Forecast weather like an expert
CRITICISING weather forecasters is like a sport for farmers who rely on predictions from the climate experts and are often left scratching their heads.
But one of Australia's leading climate exerts said its up to weather-dependent industries to take ownership of predictions.
University of Southern Queensland Professor in Climate Science Dr Roger Stone urges people in industries reliant on climate predictions to learn how to forecast weather.
He visited parts of south-western Queensland this month to train farmers how to read seasonal weather maps and make their own climate outlook.
"You can't just accept things off the TV or the web, you have to go to the next step and you have to own the information," Dr Stone said.
He said the free training helped farmers to navigate the plethora of weather sources and tools.
By the end of his three-hour workshops, farmers were able to produce their own forecasts, Dr Stone said.
The workshops were held by the Queensland Murray Darling Committee in Roma and Mitchell.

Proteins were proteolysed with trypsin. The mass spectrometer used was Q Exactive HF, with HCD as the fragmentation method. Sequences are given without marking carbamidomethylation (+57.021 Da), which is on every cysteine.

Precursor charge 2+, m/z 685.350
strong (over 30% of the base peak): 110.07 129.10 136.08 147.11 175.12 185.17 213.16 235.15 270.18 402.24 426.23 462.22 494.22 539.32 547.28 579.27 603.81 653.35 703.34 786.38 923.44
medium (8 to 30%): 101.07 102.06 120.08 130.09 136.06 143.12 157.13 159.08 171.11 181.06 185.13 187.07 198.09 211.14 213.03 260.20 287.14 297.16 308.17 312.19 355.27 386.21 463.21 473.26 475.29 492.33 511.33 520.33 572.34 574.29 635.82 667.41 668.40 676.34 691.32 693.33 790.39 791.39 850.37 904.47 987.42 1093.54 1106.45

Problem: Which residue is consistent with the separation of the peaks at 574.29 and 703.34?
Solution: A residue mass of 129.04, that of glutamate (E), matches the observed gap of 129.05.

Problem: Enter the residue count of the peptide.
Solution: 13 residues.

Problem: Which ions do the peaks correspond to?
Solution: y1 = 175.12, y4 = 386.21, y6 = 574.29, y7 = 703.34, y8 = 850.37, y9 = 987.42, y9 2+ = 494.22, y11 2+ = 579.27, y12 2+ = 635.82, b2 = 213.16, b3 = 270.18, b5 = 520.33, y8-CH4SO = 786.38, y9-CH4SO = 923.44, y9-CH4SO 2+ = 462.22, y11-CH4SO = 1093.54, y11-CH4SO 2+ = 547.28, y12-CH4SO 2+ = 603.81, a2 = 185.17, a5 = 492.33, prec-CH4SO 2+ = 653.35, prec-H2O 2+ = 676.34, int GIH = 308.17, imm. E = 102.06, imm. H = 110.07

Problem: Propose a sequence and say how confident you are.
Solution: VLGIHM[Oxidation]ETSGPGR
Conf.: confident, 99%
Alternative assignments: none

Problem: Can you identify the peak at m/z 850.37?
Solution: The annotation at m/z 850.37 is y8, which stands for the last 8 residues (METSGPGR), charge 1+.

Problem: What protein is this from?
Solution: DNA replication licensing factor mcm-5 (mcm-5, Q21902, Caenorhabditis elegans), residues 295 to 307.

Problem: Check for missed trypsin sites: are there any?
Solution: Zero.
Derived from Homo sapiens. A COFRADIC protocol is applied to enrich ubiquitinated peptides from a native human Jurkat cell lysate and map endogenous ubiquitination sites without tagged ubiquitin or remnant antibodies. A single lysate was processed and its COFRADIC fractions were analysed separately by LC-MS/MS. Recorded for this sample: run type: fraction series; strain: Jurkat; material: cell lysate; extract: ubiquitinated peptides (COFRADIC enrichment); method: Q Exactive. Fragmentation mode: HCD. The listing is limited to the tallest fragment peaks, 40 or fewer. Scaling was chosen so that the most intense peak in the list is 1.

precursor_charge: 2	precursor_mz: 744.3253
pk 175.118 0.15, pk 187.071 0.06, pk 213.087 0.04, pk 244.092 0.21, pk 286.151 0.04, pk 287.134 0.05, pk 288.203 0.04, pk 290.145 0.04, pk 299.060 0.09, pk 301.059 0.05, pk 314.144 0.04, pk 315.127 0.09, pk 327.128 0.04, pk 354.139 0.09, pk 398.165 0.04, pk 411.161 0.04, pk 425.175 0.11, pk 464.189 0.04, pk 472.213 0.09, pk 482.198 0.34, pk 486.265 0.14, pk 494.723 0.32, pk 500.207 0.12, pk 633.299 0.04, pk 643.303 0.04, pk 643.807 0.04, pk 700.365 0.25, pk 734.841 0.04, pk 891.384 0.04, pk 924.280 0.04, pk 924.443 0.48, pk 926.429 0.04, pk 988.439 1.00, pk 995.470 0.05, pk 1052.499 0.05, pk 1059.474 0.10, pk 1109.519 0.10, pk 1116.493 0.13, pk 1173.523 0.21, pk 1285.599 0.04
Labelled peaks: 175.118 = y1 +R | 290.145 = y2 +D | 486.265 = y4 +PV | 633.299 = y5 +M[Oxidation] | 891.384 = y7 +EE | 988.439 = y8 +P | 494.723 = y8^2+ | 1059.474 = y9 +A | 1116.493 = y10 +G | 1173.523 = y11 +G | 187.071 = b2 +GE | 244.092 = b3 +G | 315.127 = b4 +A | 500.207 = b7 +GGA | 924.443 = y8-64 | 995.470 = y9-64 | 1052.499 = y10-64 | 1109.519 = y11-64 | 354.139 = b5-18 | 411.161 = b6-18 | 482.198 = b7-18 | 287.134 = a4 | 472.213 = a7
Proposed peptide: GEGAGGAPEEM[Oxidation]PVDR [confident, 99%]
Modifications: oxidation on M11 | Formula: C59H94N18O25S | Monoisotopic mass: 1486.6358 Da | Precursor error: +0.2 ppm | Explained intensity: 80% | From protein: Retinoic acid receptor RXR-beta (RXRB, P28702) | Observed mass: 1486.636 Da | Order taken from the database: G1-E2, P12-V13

QMDC spokeswoman Rhonda Toms-Morgan said the committee was interested in hearing from Southern Downs primary producers to gauge interest in holding the workshops in the region.
"There is such a huge volume of weather information and tools providing forecasts from different parties and the courses run by Dr Stone and QMDC help farmers cut through all of that to understand what to use and how to use it for their own predictions," Ms Toms-Morgan said.
"The training can also be honed to specific industries.
"If you are making major management decisions based on climate, it makes sense to understand weather mapping rather than being reliant on other sources."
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